Walnut lovers can always purchase walnuts from the grocery store to satisfy their cravings, but it can be a uniquely satisfying endeavor to grow your own at home. Not only does growing your own walnuts tend to be more cost-efficient, it also allows you to control the growth and cultivation conditions of the walnuts you eat. Knowing when to harvest homegrown walnuts is one of the most important parts of growing them at home.
Walnuts are considered mature, and can be harvested, when you can cut the husk on the outside of the nut free from the branch on which it is growing. However, rain falling on the nuts will very often crack the husk open, freeing the nut inside to fall to the ground (this usually occurs in October, in most climates). Not only is this a natural indication of when a nut is ready to be harvested, but harvesting by picking up fallen nuts is much easier than harvesting them off the tree limbs.
Flavor is, of course, an entirely subjective consideration, but ripe walnuts will quickly progress to over-ripeness if they are left on the ground after their husks have fallen off. Leaving fallen walnuts on the ground also leaves them more prone to mold and fungal infections. Sometimes, wind will blow walnuts off of tree limbs before their outer hulls come loose. In this case, leave the nuts on the ground until the hulls come loose before harvesting, which will not usually take longer than a week or two. Be sure to wear gloves when handling walnuts that still have their hulls attached, as walnut hulls contain compounds that can irritate skin.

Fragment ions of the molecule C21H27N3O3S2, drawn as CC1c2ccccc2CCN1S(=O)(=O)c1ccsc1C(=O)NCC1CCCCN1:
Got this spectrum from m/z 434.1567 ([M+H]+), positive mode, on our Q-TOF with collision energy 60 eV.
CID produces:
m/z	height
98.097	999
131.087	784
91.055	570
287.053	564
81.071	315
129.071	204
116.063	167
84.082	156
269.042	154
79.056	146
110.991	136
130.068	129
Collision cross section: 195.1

Harvesting and Care Tips
Harvesting homegrown walnuts is only half the battle; if you don't store them under proper conditions, early spoilage will render the harvesting process a waste. Walnuts need to be dried quickly after harvest in order to prolong their shelf life. Place the walnuts in an onion sack or other porous material to allow for proper aeration, and leave them in 95- to 105-degree-Fahrenheit heat for three to four days.
There are numerous hybrids and specific cultivars of walnut trees available to the home planter. Observing the nuts themselves can be a good indicator of ripeness, but the choice of which cultivar you plant can have an important bearing on when the walnuts should be picked and stored, as can individual soil, climate and other factors unique to your specific geographic location. When you purchase your walnut tree, ask the salesperson about the harvesting time windows that are specific to the cultivar you purchase. For walnut trees that are already planted, contact a local university extension office for accurate harvest times.
Eoghan McCloskey is a technical support representative and part-time musician who holds Bachelor of Arts degrees in English and political science from Texas State University. While at Texas State, McCloskey worked as a writing tutor at the Texas State Writing Center, proofreading and editing everything from freshman book reports to graduate theses.